The problem with this trend toward closed-mindedness and censorship of ideas deemed disagreeable is that diversity of opinion and honest political, legislative, and cultural battles over important issues are precisely the building blocks of strength and stability that have allowed the United States to thrive for almost 250 years. As a nation, we need robust op-ed pages in newspapers to debate the issues of the day and air diverse opinions in order to find the right answers.  Roger Ream, the Washington Examiner 

He cites examples in recent events of media outlets including The Times taking strides in the opposite direction. Explaining how rather than giving a space for dissenting views and creating open dialogue, they have closed their doors to new ideas, become intolerant, and even “cancelled” editors who dare publish unpopular opinions.

To read the full piece, visit the Washington Examiner. On Thursday evening, Ream shared more insight from his article on TFAS alumnus Dan Proft’s ’93  The Dan Proft Show. Listen here. 

Economics Lesson of The Week: Trade Wars – Economics Awakens

TFAS continues to provide resources to help teachers and parents continue the important task of educating our nation’s future leaders. We are continuing our “Economics Lesson of The Week” series to feature another new lesson from our high school programming division – the Foundation for Teaching Economics (FTE).

This week’s lesson is “Trade Wars – Economics Awakens.” In this lesson, students will explore the concepts of international trade, trade barriers, balance of trade and public choice theory. Through a comprehensive lesson plan and related classroom activities, students will learn why economists generally agree that voluntary trade leads to mutual gains. While there are individuals who are adversely impacted by international trade, there are more “winners” than “losers,” and despite disagreements on specific issues with international trade, most economists believe that beginning a trade war where one country imposes a barrier followed by the other country retaliating with its own barriers is a dangerous economic policy.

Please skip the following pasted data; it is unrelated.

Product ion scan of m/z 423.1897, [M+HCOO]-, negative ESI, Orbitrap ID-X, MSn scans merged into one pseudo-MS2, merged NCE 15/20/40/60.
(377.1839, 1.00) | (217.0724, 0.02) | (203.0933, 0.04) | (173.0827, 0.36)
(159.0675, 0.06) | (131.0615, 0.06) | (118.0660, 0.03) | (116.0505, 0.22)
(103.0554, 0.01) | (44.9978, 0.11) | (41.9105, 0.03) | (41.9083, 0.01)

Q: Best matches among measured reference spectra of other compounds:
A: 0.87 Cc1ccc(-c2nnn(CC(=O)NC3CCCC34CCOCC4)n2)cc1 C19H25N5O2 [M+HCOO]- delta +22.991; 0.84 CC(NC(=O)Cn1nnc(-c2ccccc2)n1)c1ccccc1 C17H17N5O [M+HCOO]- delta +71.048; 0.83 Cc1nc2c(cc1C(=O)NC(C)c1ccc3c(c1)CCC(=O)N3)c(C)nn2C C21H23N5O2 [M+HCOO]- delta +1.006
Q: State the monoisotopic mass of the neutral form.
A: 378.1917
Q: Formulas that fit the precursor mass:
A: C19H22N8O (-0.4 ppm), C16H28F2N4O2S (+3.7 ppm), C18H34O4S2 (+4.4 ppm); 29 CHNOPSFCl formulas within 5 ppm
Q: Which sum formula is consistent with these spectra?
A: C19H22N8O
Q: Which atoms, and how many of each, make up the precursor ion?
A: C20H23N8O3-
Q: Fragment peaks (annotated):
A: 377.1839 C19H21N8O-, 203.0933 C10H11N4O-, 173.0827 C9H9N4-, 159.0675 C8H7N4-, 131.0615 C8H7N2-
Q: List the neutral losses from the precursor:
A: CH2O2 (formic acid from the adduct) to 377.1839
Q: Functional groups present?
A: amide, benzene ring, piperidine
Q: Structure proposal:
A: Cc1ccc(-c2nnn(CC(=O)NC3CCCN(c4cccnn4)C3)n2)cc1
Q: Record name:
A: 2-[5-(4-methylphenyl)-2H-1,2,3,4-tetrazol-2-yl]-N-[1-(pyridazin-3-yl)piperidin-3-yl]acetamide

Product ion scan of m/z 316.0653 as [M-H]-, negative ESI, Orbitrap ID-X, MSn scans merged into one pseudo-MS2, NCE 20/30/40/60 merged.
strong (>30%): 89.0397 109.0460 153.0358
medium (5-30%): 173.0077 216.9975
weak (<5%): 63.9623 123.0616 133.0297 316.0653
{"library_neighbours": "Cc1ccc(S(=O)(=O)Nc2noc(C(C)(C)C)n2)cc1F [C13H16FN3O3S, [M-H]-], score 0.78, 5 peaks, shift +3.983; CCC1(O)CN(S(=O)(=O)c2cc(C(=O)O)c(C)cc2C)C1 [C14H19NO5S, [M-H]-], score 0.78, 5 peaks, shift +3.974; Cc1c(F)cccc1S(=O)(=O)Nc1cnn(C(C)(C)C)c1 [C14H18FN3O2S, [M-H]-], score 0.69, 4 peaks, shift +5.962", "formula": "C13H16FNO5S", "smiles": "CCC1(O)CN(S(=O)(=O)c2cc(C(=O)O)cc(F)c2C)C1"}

TFAS offers a plethora of online lesson plans, readings, handouts, video demonstrations and hands-on activity guides to teach the “economic way of thinking” in engaging and relatable ways. Visit TFAS.org/FTELessons for a one-stop guide to our available resources.

Post of the Week

TFAS Public Policy Fellow Calvin Blaylock, PPF ’20, shares his excitement for the 2020-21 TFAS Public Policy Fellowship in a post on LinkedIn.



Leah Trotman ’18 is featured in a U.S. News and World Report piece on the impact of the COVID-19 pandemic on public health studies.

Heather DeSantis ’10 discusses the importance of social media and media pitching during the coronavirus crisis in Brand Experience Magazine.

Sarah Sicard ’13 discusses a recent Twitter poll of Army work-life balance in the Air Force Times.

Faysal Itani ’03, ’06, shares thoughts on how to fix Lebanon’s political crisis in a piece for Vox.com.

Barbara Smith ’05 is an adjunct professor of law at the Washington University in St. Louis School of Law in addition to being a partner at Bryan Cave LLP.

Naomi Schaefer Riley, Novak ’01, discusses the importance of enforcing foster care time limits during COVID-19 in a piece for City Journal.

Erin Mundahl, Novak ’16, discusses the Governor of Wyoming’s response to the Endangered Species Act in a piece for Western Wire.

John McCormack, Novak ’11, reflects on Pres. Trump’s campaign message about Roe v. Wade from the 2016 presidential debates in light of the recent Supreme Court vacancy in a piece for National Review.

Mark Hemingway, Novak ’02, warns about chaos of mail-in voting for the November election in RealClearPolitics.

Matt Continetti, Novak ’08, discusses what’s at stake in the 2020 presidential election following the death of Justice Ruth Bader Ginsburg in a piece for National Review.

Haley Britzky ’16 writes for Task & Purpose on diversity efforts within the Army.

Eric Tanenblatt ’87 is quoted in the Atlanta Business Chronicle about a new Georgia-based nonpartisan coalition to promote safe and fair elections in the state.

Mollie Hemingway, Novak ’04, shares pros and cons of President Trump’s top three contenders to fill the recent Supreme Court vacancy in The Federalist.

Timothy Carney, Novak ’03, discusses the importance of the electoral college in a piece for the American Enterprise Institute.

Robby Soave, Novak ’17, writes about CDC restrictions for Halloween this year in a piece for Reason.

Jennifer Kabbany, Novak ’02, shares top 10 best and worst universities for free speech in America in The College Fix.

Leah Libresco Sargeant, Novak ’18, discusses the dangerous effects of new Netflix show “Cuties” in The American Conservative.

Cheryl Chumley, Novak ’08, shares how the city of Philadelphia has reacted to COVID-19 in The Washington Times.

Connect with @TFASorg on social media!